Additionally, the operating frequency desired in this exemplary embodiment is set at 1010 radians per second or 1.59×109 Hz, and this is equal to the quantity 1/[square root of (Lk Ck)]. Solving for Lk in each of the above formulas, we obtain Lk equals 252 Ck and Lk equals 1/1020 /Ck. Setting these equal provides 252 Ck equals 1/1020 (Ck) and therefore, Ck equals 4 picofarads. Inserting Ck into either of the above formulas provides Lk equal to 2.5 nanohenries.
The value of the input gate shunt capacitance is calculated in the following manner: the desired shunt capacitance from the equivalent circuit calculations equals 2Ck and Ck equals 4 picofarads; therefore, the shunt capacitor equals 8 picofarads. Since the input gate of each of the devices has an internal capacitance of 1 picofarad in the exemplary devices, N-channel MOSFETs, 8 picofarads minus 1 picofarad requires 7 picofared external to the device and therefore each of the capacitors 228, 229, 230 and 235 as well as the corresponding shunt capacitors on the "B" side, 237, 238, 239, and 240 are all required to be 7 picofarads.
The value of the impedances and capacitances utilized in the equivalent circuit are 2.5 nanohenries for inductor 212 and inductor 250 providing an overall input inductance of 5 nanohenries, and 5 nanohenries each for inductors 231, 232, 233 and 260, 267 and 266. Inductors 234 and 265 are 2.5 nanohenries each.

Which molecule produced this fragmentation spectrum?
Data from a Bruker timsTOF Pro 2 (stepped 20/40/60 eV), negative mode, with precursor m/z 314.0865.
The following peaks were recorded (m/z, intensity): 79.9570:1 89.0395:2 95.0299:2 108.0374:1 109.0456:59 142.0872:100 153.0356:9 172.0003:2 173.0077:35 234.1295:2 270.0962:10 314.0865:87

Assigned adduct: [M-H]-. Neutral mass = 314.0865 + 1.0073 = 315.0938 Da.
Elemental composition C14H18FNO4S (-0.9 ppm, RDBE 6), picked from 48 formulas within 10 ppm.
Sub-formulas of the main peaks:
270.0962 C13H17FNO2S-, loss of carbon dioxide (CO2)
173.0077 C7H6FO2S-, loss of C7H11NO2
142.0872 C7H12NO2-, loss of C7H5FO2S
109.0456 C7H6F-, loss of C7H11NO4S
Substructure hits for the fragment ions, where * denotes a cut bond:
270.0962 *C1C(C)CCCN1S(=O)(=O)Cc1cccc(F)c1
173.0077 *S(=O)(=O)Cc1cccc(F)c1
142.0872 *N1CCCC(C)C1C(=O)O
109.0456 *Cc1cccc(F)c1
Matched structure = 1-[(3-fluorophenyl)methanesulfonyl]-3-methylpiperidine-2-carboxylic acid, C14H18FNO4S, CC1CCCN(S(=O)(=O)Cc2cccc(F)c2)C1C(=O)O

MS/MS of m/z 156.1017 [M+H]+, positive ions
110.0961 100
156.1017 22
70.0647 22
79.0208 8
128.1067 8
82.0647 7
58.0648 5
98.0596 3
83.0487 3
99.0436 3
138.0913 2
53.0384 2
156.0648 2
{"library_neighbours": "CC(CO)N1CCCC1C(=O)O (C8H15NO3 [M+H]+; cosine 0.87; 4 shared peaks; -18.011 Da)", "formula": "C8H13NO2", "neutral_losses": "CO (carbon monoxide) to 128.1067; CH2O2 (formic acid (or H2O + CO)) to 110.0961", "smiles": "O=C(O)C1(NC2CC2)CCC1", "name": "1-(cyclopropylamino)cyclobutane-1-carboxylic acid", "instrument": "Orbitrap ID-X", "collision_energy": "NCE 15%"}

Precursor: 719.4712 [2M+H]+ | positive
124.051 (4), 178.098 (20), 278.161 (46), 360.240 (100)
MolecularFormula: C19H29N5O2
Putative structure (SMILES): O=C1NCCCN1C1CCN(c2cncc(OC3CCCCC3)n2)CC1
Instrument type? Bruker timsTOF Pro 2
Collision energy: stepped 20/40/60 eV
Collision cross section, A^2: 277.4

In order that the push-pull distributed amplifier will interface with a 50 ohm load, the "A" and "B" sides must each be designed to interface with one-half of 50 ohms, or 25 ohms. Hence, the output network design is predicated on 4×25 ohms or 100 ohms and 1010 radians/second. Inductors 214, 218, 220 and 225 as well as inductors 263, 258, 255, and 252 have a value of 20 nanohenries, Lk (output net)=4 Lk (input net) and Ck (output net)=Ck (input net)÷4=1 picofarad. The single termination at the output side of the push-pull distributed amplifier requires decreasing values of the reactance in the output of each of the devices proceeding from the input side to the output. The value for the drain net capacitance is given by the formula 2N(Ck) where N equals the number of the device beginning with the input side moving toward the output. Therefore, the value of capacitor 215 and capacitor 253 is equal to 2 Ck and since Ck equals 1 picofarad, the value of those capacitors is 2 picofarads. Similarly, the value for capacitor 216 and capacitor 257 is calculated to be 4 picofarads and the values of capacitors 221 and 261 are calculated to be 6 picofarads. While this embodiment utilizes a four device per side configuration, the invention is not limited to such construction and five, six or more devices may be coupled on each side of a push-pull amplifier to attain similar advantages. The last device in the amplifier prior to the output, however, will have a value given by the formula N(C)/2 where C is equal to 2(Ck), N is equal to the number of devices, and therefore the value for capacitors 227 and 262 is given as 4 picofarads each.